"Oh, Misery, I have drunk thy cup of sorrow to its dregs, but I am still a rebel." Lucy Parsons, anarchist, labour organizer, rebel. Parsons died 70 years ago today.
Parsons is best known for her involvement in the Haymarket Affair or Haymarket Massacre. This well known tragedy revolved around workers protesting for an eight hour workday. On May 1st , 1886, hundreds of thousands of workers had taken to the streets cities in the United States in support of the cause. Parsons and her husband Albert themselves apparently lead 80,000 people up Michigan Avenue in Chicago. On May 3rd McCormick Harvester Works locked out its 1500 workers who had been protesting the cause and then brought in scabs. A fight broke out between the workers and the scabs and 200 police officers were called in response; the police began shooting at the protestors killing four and injuring many others.
On May 4th 1886 a rally was held in Haymarket Square in support of the workers and the cause and to address the violence at McCormick. One hundred and eighty police officers were called in to break up the rally and shortly after that an unknown assailant threw a bomb into the crowd. In response to this the police began clubbing and shooting into the crowd the result of which was the death of seven police officers and four civilians. The next day Parsons and her husband were arrested along with numerous other labour activists and anarchists. The charges against Lucy were eventually dropped but those against Albert and seven others resulted in convictions despite the concession that none of them had thrown the bomb. Of the seven, four, including Albert, were hanged. When Lucy and their two children went to see Albert for the last time on the day of his execution, they were arrested and thrown in jail and not released until after his death.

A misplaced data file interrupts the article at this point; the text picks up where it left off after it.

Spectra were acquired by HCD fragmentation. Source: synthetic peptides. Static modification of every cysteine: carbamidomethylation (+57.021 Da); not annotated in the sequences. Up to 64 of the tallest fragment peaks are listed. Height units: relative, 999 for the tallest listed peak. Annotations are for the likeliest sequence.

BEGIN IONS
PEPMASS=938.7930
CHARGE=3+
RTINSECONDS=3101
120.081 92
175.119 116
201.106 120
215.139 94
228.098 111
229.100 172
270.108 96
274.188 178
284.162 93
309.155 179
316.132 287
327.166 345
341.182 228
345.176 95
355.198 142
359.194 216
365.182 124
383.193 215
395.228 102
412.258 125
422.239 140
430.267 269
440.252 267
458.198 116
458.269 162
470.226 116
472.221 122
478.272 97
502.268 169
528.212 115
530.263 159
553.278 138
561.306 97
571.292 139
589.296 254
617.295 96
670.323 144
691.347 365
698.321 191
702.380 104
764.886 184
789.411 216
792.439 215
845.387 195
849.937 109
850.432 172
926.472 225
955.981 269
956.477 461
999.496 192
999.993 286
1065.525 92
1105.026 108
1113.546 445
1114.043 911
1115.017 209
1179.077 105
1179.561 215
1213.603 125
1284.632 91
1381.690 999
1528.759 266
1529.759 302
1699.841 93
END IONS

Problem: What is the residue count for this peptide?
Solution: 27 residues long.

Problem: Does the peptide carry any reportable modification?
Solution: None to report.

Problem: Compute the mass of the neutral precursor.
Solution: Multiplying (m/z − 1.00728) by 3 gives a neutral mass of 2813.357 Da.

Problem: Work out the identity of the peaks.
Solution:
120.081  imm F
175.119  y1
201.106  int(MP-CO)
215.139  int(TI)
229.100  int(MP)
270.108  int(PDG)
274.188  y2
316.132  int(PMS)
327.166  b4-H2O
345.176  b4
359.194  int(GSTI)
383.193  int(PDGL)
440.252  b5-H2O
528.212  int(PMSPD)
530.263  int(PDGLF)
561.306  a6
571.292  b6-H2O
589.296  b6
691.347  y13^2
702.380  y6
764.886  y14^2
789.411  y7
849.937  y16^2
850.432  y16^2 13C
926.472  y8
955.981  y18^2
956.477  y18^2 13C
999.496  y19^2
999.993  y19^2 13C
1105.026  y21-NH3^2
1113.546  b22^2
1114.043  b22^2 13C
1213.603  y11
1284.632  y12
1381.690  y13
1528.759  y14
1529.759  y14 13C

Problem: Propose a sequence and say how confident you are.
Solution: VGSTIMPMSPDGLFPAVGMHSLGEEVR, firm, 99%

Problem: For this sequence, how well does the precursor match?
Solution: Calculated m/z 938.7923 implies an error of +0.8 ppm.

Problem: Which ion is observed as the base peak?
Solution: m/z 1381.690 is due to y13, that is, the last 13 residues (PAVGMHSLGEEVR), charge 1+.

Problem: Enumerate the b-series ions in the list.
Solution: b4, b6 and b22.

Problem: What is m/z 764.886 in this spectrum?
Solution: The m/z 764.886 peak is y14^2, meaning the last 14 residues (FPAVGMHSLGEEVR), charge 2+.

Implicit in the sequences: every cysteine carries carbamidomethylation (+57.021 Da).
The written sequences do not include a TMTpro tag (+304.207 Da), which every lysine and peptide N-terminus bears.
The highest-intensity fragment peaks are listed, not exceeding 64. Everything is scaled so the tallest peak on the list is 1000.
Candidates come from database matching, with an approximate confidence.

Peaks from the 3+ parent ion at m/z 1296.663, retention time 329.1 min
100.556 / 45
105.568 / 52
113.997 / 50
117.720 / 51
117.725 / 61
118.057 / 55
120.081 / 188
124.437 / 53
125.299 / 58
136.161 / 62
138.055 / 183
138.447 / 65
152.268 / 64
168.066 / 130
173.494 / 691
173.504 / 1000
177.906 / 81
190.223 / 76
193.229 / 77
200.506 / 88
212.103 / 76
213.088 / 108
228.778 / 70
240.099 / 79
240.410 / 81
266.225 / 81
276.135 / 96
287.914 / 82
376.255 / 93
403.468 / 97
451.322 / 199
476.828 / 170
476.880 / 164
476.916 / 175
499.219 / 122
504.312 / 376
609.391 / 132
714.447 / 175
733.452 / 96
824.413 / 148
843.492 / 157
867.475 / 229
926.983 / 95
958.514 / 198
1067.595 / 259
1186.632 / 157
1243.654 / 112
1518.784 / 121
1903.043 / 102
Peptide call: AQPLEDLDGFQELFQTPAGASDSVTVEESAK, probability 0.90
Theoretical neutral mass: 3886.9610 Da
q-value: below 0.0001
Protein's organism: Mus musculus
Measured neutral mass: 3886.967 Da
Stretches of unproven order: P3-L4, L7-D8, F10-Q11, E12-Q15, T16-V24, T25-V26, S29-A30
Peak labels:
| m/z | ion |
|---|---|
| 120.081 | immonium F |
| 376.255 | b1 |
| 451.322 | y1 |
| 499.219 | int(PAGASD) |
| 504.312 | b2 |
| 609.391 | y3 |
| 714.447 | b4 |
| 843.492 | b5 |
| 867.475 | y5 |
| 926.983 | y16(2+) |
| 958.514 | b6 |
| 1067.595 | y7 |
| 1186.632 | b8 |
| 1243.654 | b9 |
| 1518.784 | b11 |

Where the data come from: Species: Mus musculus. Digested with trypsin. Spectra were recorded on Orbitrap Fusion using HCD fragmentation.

Parsons and her husband were founding members of the IWW, International Workers of the World, also known as the Wobblies. The Wobbly Shop is a form of workplace democracy in which the workers have a say in, or elect, management of the company. The IWW was also notable for the fact that at the time of its formation many unions would not accept immigrants whereas the IWW did. At its height in 1923 the IWW had 100,000 members.
Parsons was arrested numerous times throughout her life and even at the age of 78 was convicted and sentenced to six years in prison for her participation in organized protests.
You can find more information on Lucy at www.lucyparsonsproject.org